Proulx's Clues

What an Adventure!



The theme of this Sunday-sized puzzle might be a bit niche for some solvers. Give it a try, and decide for yourself. Spoilers below!

I was a nerdy, pre-adolescent boy when DUNGEONS AND DRAGONS first caught fire. I never had a chance. The hook set deep. I spent countless hours creating entire cities and their populaces. Hatching epic plots that took years to play out. Some of my favorite memories of my teenage years were marathon sessions my friends. Munching junk food. Pushing lead figures around a map. Then, licking our fingers. We didn’t know any better.

I was inspired to create this puzzle after reading an NYT article about the resurgence of the popularity of the game. I wanted to create a story that would be fun and accessible for people who knew little about the game. Coming up with the center gimmick was what sold me on the idea. (Did you notice how those two squares were just a bit darker than the others?) Unfortunately for me, most newspapers don’t have software that can handle writing letters onto blockers. Fortunately for you, Amuse Labs (which generously hosts puzzles of indie constructors for free) can. I hope you were able to fall into the center of the puzzle, and find your way back out again.


Themeless #2



Good luck with this one! Spoilers below. 

Puzzles with low word count and 90- and 180- rotational symmetry are rare in the NYT. I wanted to give it a try. There are some fun entries, especially crossing the center, but my standards for fill have gotten higher since then. (IRENEE crossing CANARSIE is U-G-L-Y!) 

Themeless #1



This is the final version of my first themeless. Enjoy! (Spoilers follow.)

I like how those two spanners, MACHINE LEARNING and PACHELBELSCANON anchor the puzzle, but evoke such different periods. MACHINE LEARNING is increasing at an exponential rate, driving us into a new era. The timeless PACHELBELS CANON, with its simple, beautiful melody, anchors us to the past. I was excited to fit GERWIG in a puzzle because Greta is the sister of one of my oldest and dearest friends. It’s pretty rare for me to have met someone whose name is puzzle worthy!

The initial version of this puzzle that I sent to the NYT had four spanners, the other two being SOCIALINVESTING and ANTONIO BANDERAS. There were also rougher patches of fill. David Steinberg was working at the NYT that summer, and his note about SOCIAL INVESTING was pretty funny, “SOCIAL INVESTING wasn’t as familiar to us, but now that we know about it, we are going to start doing that!” I tried to hang on to many of the entries that they liked (including the two spanners found in this puzzle) when I revised the puzzle to make the fill as squeaky clean as possible.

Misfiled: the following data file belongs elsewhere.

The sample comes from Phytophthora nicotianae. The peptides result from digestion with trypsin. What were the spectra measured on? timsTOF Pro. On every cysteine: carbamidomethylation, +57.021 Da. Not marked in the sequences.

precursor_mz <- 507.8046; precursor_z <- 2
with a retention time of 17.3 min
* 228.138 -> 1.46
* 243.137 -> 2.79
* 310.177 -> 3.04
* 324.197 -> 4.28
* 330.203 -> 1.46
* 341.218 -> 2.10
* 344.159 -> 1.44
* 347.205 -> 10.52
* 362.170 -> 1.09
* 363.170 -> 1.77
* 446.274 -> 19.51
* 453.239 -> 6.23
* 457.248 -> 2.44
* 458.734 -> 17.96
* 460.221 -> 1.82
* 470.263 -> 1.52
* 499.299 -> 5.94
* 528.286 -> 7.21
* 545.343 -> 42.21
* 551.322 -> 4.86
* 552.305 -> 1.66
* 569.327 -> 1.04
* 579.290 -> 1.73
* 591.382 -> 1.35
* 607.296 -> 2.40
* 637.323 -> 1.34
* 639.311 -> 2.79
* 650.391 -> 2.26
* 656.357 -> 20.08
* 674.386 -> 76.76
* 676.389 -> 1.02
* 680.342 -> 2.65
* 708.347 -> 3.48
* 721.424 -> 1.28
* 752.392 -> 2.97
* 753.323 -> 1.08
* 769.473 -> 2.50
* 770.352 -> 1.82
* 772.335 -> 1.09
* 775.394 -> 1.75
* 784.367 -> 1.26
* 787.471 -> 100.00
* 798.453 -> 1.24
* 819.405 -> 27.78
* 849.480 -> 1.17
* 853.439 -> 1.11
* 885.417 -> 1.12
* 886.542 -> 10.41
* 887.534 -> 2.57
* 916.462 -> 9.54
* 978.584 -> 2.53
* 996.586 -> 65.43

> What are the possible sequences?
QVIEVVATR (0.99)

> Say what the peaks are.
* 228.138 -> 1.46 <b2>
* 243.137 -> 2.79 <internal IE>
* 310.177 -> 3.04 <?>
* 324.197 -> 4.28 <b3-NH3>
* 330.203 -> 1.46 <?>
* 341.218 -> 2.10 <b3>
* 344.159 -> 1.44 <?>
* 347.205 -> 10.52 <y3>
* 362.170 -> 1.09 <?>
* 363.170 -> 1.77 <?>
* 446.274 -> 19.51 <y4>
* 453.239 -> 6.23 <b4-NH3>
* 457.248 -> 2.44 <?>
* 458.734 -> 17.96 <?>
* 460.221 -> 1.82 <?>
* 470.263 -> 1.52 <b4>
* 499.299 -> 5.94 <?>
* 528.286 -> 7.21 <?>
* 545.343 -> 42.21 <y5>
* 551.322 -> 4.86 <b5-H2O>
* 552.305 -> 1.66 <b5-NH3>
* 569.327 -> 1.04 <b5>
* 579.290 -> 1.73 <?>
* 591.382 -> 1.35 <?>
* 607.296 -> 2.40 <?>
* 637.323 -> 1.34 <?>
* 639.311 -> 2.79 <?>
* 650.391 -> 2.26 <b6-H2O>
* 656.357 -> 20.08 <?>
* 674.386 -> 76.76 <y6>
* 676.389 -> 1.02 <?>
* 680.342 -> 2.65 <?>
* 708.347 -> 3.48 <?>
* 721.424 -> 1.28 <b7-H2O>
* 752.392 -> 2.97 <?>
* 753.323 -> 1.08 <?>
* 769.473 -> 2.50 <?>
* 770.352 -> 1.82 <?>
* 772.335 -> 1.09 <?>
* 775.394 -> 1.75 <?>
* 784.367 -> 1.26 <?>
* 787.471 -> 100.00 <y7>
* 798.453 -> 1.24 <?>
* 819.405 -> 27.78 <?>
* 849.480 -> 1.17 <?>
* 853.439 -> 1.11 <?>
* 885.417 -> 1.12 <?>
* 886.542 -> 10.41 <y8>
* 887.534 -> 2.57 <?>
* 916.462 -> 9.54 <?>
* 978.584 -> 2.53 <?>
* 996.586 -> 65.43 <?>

Going Above and Beyond

This is the only puzzle I’ve co-created with my wife, Rachel Antell. There’s no embed for this one. It’s best solved old school – on paper. Spoilers below.

Why is this such a hard puzzle to solve? First you need to crack the theme. Then you need to figure out the theme answers (which are unclued). In addition, the fill is chiefly comprised of quad stacks of 5-7 letter words which can be hard to break into.

It was also really difficult to create.

In order to hide that it is a 17×17, rather than 15×15, it meant the entire exterior needed to have no three letter words. [Few themed NYT puzzles ( ) have had no three letter words.] It would have been easier to avoid threes altogether, however, I still needed to find a way to squeeze in a center three and a center seven for the reveal. Further constraining the puzzle were the very limited number of potential theme answers (compound pairs where the total letters, and each word in the pair, needed the identical to have the same number of letters). Rachel came to the rescue there. Working with theme answers around the edge of the puzzle was much tougher than working with theme answers a few rows in—there’s much less flexibility. Finding corners that worked was tough because of the intersection of the fill that had to work with one theme entry vertically and another horizontally. Because of these unique challenges, it was one of the hardest puzzles for me to construct.

I actually have three of the theme answers at my house (no septic system). I piled 17 solar panels onto the roof so we would create as much electricity as we used. When repairing the foundation, the workers hit a spring that flooded the subarea. I built a French drain and captured the water in a cistern. I use that to water my veggie garden and backyard.

Get each new puzzle in your inbox (plus a big, "Sweet!" surprise)

Follow Rich

I’m not the most prolific, but have been fortunate to have all my themed 15×15 puzzles accepted for publication by The New York Times, The Wall Street Journal, Universal Crossword, LA Times, Atlantic, Fireball, or the Simon & Shuster Mega series (see the complete list). On this site, you will find puzzles of unusual size, with strange features, or without themes. Comments and feedback are most welcome!

Check out these indie sites:

QVXWORDZ (Quiara Vasquez)

Rosswords (Ross Trudeau)

Grids These Days (Paolo Pasco)

Dan Does Not Blog (Dan Feyer)

Weekly Crossword Contest (Matt Gaffney)

club 72 (Tim Croce)

Grid Therapy (Trent Evans)

Lexicon Devil (Richard Allen)

Crosswords With A Kick (John O’Leary)

Devil Cross (Evan Birnholz)


Daily Crossword Links (Matt Gritzmacher) & master list

L.A. Times Crossword Corner (C.C. Burnikel)

XWord Muggles Forum (metas)